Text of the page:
Below is the twelth recycling of a short statement celebrating July 4 that I published first in The Nation July 15, 1991, unchanged from the version I posted here last year.
My preface to that first post explained how it had come to be published eleven years earlier, in 1991, as part of a symposium on patriotism in The Nation. Yes, that Nation. (I won’t repeat that explanation here; anyone curious about what I was doing in those left-wing precincts can just follow the link above to that twenty year old post.)
In order to continue the theme of my post of a few days ago — “The more things change…” — and because there may be a reader or two here who will not recall the 1991 controversy that generated the “Solidarity in Support of Diversity” banner to which my post refers in closing, I will add one annotation that has not appeared in any of my previous recyclings:
“A white law student’s allegation that black students attending Georgetown University’s law school are significantly less qualified than whites has shaken the Washington campus,” the New York Times reported on April 15, 1991.
The student, Timothy Maguire, raised the issue last week in an article in The Georgetown Law Weekly, a publication managed by students. In the article, which was labeled commentary and ran under the headline, “Admissions Apartheid,” Mr. Maguire asserted that the university used a separate and less demanding standard when considering black students for admission into its law school.
He went on to say that blacks applying to the Georgetown Law Center routinely score substantially lower than whites on Law School Admission Tests and have lower college grade-point averages. And, he said, that, in general, blacks admitted have lower test scores and grades….
Mr. Maguire wrote that the average white student accepted to the university’s law school had a Law School Admission Test score of 43 out of a possible 50 and that the average score for black students accepted was 36. Regarding grade-point averages, black students showed about 3.2 out of a possible 4, the article said, while whites had a 3.7 average.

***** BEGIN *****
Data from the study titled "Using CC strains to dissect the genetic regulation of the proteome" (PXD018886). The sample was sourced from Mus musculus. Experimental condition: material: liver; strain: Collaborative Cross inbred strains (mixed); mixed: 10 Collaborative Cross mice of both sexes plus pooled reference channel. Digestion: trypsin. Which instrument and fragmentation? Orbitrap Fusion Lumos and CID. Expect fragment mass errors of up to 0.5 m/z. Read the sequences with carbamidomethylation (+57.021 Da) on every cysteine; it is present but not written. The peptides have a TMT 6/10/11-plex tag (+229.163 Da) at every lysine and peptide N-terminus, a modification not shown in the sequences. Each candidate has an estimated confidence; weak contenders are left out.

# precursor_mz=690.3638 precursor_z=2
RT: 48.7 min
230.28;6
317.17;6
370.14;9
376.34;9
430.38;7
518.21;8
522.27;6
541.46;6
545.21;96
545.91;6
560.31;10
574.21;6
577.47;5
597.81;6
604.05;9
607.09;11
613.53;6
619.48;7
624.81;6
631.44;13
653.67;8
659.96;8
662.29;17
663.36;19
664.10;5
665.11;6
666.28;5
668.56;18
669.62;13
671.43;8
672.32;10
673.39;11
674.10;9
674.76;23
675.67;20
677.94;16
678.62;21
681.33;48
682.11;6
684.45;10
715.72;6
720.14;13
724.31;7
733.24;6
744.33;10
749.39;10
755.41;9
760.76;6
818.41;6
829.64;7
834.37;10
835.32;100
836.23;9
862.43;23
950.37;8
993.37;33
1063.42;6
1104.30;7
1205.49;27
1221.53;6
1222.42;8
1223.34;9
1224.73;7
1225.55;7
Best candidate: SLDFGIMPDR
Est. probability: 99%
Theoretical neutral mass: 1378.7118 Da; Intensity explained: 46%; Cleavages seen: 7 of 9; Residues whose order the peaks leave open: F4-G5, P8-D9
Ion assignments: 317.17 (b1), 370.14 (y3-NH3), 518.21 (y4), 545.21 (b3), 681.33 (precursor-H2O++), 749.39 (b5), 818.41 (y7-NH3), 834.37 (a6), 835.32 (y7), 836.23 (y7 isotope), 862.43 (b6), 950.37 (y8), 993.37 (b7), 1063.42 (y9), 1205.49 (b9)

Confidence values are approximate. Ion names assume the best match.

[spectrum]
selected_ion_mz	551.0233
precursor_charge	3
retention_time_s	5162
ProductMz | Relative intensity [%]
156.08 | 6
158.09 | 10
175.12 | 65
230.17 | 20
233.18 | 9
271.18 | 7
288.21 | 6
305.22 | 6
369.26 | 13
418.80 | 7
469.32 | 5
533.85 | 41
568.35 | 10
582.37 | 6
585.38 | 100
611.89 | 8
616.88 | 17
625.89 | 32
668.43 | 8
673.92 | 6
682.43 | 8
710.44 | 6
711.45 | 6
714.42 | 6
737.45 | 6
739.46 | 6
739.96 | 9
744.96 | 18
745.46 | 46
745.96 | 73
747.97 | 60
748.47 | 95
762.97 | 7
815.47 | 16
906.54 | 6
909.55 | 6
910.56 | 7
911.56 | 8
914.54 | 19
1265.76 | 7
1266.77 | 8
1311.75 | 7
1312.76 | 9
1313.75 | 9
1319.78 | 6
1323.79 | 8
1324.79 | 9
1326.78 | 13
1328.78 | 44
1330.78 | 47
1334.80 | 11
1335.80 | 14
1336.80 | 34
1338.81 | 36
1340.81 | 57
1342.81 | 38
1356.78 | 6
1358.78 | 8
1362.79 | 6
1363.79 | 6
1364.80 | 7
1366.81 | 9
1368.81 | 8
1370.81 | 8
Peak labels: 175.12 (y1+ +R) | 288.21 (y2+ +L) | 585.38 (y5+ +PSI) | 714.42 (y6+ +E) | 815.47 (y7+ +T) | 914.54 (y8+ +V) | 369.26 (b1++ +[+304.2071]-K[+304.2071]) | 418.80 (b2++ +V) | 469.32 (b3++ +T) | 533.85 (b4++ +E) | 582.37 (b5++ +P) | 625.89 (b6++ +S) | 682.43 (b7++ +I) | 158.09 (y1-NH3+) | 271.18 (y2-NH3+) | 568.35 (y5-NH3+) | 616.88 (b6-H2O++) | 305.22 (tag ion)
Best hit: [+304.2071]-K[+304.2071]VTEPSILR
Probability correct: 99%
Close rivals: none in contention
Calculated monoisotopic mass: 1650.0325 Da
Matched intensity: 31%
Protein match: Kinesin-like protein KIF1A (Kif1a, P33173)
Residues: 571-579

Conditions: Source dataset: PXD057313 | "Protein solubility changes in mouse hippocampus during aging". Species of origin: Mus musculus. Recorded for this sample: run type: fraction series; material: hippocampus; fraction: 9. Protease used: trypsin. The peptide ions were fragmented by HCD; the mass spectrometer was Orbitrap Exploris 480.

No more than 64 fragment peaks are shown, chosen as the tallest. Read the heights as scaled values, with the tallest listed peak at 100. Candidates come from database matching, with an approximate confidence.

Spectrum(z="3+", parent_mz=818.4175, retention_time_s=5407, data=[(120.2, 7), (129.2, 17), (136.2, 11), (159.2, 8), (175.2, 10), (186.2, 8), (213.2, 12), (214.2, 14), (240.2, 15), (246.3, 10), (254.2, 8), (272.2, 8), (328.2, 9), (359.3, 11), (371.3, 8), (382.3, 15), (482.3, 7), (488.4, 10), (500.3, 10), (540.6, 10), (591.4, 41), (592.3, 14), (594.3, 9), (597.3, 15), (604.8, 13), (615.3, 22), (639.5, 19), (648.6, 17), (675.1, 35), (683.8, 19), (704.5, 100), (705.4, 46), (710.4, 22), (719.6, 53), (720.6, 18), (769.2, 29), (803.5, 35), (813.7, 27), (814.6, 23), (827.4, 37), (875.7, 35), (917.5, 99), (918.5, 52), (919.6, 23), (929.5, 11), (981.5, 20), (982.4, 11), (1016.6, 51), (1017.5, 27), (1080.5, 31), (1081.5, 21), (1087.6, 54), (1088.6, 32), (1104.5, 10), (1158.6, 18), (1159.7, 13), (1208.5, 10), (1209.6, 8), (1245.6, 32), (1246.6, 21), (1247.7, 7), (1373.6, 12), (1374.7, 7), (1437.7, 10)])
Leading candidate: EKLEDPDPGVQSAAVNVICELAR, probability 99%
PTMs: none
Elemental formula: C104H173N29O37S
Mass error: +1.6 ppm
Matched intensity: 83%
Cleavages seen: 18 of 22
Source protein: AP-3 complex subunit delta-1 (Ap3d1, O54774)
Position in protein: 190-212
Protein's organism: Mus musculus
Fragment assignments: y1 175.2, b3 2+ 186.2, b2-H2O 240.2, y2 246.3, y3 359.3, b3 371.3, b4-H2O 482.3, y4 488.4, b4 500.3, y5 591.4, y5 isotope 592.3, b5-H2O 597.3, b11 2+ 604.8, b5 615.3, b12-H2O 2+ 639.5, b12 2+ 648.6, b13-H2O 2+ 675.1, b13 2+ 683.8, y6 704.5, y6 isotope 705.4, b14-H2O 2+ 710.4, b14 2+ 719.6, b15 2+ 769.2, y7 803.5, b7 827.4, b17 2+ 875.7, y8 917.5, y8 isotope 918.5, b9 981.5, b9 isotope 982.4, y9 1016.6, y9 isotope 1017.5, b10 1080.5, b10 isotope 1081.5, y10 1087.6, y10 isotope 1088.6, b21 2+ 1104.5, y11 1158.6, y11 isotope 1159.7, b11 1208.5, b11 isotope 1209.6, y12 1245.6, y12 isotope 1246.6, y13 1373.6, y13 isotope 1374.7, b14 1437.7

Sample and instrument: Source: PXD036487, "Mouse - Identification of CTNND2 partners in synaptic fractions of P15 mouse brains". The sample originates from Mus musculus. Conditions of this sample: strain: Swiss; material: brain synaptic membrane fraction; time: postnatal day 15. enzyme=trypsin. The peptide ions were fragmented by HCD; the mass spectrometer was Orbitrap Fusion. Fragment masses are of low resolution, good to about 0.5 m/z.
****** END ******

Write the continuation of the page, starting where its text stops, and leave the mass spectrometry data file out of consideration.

Although the expression “cancel culture” had not yet been coined, there were predictable demands that Mr. Maguire be expelled. Dean of The Law School Judith Areen lamely replied that all accepted students were “qualified to be here,” but to the school’s credit did not expel the whistleblower. Mr Maguire wrote shortly thereafter that he “came out of [his] encounter with the politically correct all right, I guess,” having received “only one death threat.”
Georgetown’s recent treatment of Ilya Shapiro suggests that despite (?) thirty years of “diversity” its law school is less tolerant than it used to be.
The more things change….
And now for the 11th recycling:
FOR TOO LONG THE LEFT HAS TOO EASILY REGARDED patriotism as the first refuge of scoundrels. Perhaps the main source of this longstanding discomfort with patriotic sentiment is that patriotism celebrates, at least in theory, the national community as a whole while the left, especially in theory, is oppositional, outside, dissenting. Traditionally class based, with workers viewed as the engine driving society to a better future, the left is now largely a collection of racial, ethnic and gender interests plus some academic defenders of multiculturalism–progressives all, but with no agent of progress and hence no real reason to believe in progress, in sight or in mind.
With little to unite it except opposition to the dominant culture, the left today has lost both the desire and the ability to lay claim to any significant portion of the landscape of American values. Equal opportunity? It has a disparate impact. Free speech? It protects racist and sexist epithets. Self-determination? A principle useful only for bashing the Russians or protecting oil sheiks. This is overstated, to be sure, but not by much. From what precinct of the left today could an authentic voice claim something like “This land is your land, this land is my land . . .”? Patriotism is an expression of solidarity, a principle long favored on the left, but the term itself reveals our predicament. Solidarity of whom? With whom? For what? It is a far but revealing cry from “Solidarity Forever” to “Solidarity in Support of Diversity,” a banner displayed during the recent controversy over affirmative action at Georgetown Law School.
That’s a hard flag to rally around.